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The databases listed below contain research in Gender Studies (journal articles and book articles). Choose a database appropriate for your specific topic. SocIndex is a good general database in this subject.
Choosing keywords. Try searching on alternative keywords if you don't get the results you expect.
Combining search terms. Combine concepts with AND. Combine alternative keywords with OR, e.g. (film OR cinema) AND (horror or suspense)
Phrase searching. Try putting common phrases in quotation marks, e.g. "industrial revolution"
Truncation/wildcard. Put an asterisk at the end of the stem of the word to search for any letters which come after it, e.g. film* will find film, films, filming, etc.
Refining search. Refine your search using the filters available, e.g. date, language
Evaluating results. Read the abstract and subject headings to decide whether the article is relevant to your research.
Finding full text. If you don't see a PDF link, look for the Find@Stir button - this may take you to the full text. You can also download the LibkeyNomad browser plug-in, which will provide access to articles. If we don't have the article, see Step 3 below (If the library doesn't have the book/article).
Provides access to the Citation Indexes for: Science; Social Sciences; Arts & Humanities; Conference Proceedings and Books. Use for finding journal articles and conference papers. Databases can be searched simultaneously or select specific databases using the More Settings option.
SocArXiv is a free open access archive for the social sciences. It holds working papers, preprints and published papers - some documents have links to data and code. (A pre-print is: "a manuscript draft that has not yet been subject to formal peer review, distributed to receive early feedback on research from peers").
Searchable digital archive collection of core scholarly journals, many starting with the first issue (some of which date from the 1800s). Stirling University has full-text access to the Collections: Arts & Sciences I, Arts & Sciences II, Arts & Sciences III, Biological Sciences Archive and Ireland Collection. We also have access to the 19th Century British Pamphlets collection.
This resource brings together hundreds of accounts by women of their travels across the globe from the early nineteenth century to the late twentieth century. Students and researchers will find sources covering a variety of topics including architecture, art, the British Empire, climate, customs, exploration, family life, housing, industry, language, monuments, mountains, natural history, politics and diplomacy, race, religion, science, shopping and war.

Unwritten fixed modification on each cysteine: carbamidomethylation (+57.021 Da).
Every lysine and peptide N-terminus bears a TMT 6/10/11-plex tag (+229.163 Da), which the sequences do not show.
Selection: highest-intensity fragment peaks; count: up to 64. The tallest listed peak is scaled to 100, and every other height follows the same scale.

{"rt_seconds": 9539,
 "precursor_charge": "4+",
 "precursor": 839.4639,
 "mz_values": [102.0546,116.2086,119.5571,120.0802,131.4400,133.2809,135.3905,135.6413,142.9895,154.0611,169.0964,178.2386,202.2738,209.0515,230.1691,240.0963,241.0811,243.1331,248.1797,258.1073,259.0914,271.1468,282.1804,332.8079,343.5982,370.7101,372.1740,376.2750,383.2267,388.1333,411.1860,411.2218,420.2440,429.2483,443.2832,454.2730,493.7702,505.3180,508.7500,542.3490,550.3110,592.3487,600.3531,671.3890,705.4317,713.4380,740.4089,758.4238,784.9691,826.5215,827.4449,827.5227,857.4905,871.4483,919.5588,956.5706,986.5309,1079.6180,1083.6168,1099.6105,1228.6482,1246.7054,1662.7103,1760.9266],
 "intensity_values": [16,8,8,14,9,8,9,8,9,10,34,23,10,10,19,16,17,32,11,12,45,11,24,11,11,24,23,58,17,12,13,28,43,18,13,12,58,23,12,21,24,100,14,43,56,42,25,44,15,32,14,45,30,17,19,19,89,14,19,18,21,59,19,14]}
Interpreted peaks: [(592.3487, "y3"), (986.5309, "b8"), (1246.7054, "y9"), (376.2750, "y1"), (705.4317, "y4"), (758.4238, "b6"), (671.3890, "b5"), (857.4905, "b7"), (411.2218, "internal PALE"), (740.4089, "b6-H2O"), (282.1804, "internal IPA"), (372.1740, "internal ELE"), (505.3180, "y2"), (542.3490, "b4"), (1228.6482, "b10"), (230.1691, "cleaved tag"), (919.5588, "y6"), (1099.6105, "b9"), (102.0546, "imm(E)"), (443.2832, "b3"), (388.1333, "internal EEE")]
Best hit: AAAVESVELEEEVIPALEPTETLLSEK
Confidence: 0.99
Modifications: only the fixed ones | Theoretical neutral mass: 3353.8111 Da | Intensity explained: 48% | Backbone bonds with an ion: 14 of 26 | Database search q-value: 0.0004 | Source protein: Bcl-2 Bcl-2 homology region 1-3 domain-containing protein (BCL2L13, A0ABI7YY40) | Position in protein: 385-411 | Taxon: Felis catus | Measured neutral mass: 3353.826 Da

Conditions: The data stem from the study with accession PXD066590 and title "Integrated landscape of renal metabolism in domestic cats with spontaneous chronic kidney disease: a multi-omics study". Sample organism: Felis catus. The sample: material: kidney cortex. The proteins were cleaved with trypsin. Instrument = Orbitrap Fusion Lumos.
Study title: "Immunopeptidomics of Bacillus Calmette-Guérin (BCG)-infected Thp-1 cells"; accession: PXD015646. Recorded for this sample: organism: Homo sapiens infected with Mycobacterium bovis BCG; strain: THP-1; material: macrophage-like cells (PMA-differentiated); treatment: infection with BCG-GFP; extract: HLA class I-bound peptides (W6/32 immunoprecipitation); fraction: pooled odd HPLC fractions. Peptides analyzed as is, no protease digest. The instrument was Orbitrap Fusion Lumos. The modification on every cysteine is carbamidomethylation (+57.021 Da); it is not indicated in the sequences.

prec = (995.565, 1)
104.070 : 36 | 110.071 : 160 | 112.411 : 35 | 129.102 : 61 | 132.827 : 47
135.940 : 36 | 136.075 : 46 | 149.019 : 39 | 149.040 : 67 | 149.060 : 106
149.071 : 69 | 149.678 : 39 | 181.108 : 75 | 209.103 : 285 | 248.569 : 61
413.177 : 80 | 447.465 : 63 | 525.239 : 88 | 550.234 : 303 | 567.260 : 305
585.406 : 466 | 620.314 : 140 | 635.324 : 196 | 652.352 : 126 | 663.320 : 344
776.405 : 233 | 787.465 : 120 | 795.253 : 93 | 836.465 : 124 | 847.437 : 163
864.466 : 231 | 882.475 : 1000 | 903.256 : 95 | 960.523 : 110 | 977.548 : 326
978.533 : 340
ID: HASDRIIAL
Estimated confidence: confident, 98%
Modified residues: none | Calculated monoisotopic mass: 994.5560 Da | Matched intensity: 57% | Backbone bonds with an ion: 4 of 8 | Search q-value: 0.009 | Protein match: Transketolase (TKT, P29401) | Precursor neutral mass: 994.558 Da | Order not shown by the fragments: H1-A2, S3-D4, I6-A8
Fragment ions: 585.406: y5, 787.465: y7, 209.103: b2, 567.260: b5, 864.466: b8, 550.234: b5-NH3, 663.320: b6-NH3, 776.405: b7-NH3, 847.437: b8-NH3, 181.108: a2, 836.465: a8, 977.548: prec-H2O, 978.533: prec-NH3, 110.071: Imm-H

Discover manuscripts written or compiled by women in the British Isles during the sixteenth and seventeenth centuries. Produced in association with the Perdita Project based at the University of Warwick and Nottingham Trent University, the project seeks to rediscover early modern women authors who were “lost” because their writing exists only in manuscript form.
An umbrella organisation for social science data archives across Europe. The CESSDA Catalogue provides access to research data from archives across Europe covering around 6000 studies distributed by members of the CESSDA European Research Infrastructure Consortium (ERIC). The Catalogue enables users to locate datasets, as well as questions or variables within datasets. Data collections include sociological surveys, election studies, longitudinal studies, opinion polls, and census data from the European Social Survey, Eurobarometer and the International Social Survey Programme.
Defining Gender provides access to original British source material that will enrich the teaching and research experience of those studying history, literature, sociology and education from a gendered perspective
Primary sources documenting the changing representations and lived experiences of gender roles and relations from the nineteenth century to the present. This collection offers sources for the study of women's suffrage, the feminist movement, the men’s movement, employment, education, the body, the family, and government and politics.
This collection explores changing attitudes towards human sexuality, gender identities and sexual behaviours from the nineteenth to the twenty-first centuries. Investigating the breadth and complexity of human sexual understanding through the work of leading sexologists, sex researchers, organizations and personal accounts.